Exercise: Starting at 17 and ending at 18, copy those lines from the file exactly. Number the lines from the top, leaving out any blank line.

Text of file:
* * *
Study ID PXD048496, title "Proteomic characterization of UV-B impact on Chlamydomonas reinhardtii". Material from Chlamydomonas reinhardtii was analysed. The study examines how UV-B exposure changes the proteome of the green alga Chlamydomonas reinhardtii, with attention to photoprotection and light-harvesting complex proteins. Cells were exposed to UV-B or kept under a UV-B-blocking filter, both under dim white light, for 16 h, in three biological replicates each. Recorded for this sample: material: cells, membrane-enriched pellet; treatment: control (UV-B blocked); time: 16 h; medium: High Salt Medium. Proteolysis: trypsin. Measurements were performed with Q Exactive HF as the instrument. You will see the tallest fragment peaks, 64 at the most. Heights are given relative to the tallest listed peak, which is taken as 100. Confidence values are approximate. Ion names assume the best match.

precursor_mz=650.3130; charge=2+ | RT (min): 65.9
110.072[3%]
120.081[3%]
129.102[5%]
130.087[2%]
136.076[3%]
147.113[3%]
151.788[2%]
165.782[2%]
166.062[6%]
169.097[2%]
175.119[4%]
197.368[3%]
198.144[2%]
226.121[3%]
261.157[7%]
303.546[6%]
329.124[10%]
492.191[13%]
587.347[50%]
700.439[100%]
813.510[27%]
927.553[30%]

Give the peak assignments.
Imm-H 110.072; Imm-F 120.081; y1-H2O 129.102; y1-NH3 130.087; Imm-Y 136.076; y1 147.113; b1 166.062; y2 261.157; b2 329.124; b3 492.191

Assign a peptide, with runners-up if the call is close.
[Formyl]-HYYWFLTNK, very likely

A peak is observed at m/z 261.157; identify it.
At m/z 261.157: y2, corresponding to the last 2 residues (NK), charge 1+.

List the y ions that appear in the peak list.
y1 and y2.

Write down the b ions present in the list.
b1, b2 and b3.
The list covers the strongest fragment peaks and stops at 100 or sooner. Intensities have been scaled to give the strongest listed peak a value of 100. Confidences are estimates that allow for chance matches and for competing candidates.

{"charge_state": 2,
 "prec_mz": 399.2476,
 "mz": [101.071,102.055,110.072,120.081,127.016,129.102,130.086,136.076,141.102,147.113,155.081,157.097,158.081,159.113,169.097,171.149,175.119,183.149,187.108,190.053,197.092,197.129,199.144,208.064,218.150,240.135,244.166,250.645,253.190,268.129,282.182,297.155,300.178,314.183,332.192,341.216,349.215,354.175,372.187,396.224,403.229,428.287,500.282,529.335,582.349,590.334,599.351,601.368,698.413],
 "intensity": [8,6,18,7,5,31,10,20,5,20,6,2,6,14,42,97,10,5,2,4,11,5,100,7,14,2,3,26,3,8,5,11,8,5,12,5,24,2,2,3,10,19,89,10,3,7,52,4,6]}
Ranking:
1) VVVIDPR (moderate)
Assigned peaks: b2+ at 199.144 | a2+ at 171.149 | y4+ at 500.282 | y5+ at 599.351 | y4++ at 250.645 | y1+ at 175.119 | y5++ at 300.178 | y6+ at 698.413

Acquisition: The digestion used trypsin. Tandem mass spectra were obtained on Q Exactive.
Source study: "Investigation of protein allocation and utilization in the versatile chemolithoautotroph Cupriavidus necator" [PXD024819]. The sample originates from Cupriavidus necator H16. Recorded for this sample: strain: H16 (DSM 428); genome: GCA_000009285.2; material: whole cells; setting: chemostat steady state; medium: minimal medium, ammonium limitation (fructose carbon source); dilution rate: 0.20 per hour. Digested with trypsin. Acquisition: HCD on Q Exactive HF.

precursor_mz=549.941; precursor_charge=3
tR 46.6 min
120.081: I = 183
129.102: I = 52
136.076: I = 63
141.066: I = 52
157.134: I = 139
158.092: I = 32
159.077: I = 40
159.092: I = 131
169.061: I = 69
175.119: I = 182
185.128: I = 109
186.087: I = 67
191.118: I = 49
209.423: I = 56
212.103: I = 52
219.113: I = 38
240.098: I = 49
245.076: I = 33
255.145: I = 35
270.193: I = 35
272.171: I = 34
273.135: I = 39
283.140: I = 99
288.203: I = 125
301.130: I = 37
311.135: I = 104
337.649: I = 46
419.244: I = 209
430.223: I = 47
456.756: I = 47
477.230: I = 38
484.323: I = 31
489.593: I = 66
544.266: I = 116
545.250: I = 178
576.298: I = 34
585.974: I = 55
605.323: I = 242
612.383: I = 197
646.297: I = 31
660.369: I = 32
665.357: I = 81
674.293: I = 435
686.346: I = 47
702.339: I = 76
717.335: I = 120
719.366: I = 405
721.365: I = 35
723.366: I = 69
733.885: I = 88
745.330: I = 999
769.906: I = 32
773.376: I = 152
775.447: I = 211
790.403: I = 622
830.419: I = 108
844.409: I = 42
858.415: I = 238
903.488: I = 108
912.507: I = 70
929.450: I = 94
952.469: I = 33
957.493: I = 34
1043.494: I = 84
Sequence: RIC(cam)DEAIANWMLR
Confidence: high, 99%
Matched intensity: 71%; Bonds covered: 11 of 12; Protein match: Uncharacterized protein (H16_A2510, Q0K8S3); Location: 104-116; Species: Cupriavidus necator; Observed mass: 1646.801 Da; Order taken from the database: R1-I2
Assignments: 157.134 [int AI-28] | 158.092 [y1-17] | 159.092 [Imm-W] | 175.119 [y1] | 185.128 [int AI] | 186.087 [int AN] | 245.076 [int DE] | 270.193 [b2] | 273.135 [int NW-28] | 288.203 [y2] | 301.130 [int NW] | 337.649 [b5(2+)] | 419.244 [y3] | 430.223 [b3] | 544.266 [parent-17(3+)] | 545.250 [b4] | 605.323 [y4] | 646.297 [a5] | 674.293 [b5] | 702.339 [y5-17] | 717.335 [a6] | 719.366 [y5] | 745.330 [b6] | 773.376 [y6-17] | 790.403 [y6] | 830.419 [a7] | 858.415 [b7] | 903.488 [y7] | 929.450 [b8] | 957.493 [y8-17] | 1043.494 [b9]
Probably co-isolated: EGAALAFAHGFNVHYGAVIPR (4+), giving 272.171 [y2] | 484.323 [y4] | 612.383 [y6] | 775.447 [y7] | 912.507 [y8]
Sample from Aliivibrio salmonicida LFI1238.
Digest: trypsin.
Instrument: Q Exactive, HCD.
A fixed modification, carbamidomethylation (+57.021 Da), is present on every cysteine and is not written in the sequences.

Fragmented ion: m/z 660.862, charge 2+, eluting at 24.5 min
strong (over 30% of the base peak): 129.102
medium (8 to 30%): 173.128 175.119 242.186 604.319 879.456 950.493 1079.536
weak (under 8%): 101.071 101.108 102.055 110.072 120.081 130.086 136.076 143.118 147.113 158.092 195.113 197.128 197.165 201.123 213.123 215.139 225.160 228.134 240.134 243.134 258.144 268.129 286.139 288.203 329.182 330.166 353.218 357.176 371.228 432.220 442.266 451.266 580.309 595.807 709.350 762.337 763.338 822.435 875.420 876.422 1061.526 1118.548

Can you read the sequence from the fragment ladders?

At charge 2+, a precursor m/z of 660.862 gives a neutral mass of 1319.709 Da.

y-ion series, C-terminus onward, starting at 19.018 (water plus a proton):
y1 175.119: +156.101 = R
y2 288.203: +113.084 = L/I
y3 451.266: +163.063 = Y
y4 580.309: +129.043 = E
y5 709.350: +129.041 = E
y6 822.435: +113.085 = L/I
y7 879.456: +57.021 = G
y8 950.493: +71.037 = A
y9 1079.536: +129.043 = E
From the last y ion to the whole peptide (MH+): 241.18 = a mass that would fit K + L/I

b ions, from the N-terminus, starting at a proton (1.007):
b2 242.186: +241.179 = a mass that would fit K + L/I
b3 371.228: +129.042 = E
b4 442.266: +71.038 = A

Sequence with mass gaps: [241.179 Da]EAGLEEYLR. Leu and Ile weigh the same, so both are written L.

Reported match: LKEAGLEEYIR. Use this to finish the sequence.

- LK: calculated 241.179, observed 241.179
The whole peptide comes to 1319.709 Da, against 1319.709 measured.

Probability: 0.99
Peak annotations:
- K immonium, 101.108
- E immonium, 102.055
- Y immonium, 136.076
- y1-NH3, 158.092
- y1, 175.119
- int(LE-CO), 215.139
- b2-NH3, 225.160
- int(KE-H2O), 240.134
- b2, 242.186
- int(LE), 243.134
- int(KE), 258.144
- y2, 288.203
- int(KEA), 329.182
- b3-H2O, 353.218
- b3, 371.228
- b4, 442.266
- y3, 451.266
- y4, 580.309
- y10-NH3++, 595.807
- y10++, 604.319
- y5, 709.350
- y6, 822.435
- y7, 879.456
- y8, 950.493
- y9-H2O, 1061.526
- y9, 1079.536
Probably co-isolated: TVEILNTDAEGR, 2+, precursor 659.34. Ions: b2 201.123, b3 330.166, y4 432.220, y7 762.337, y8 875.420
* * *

261.157[7%]
303.546[6%]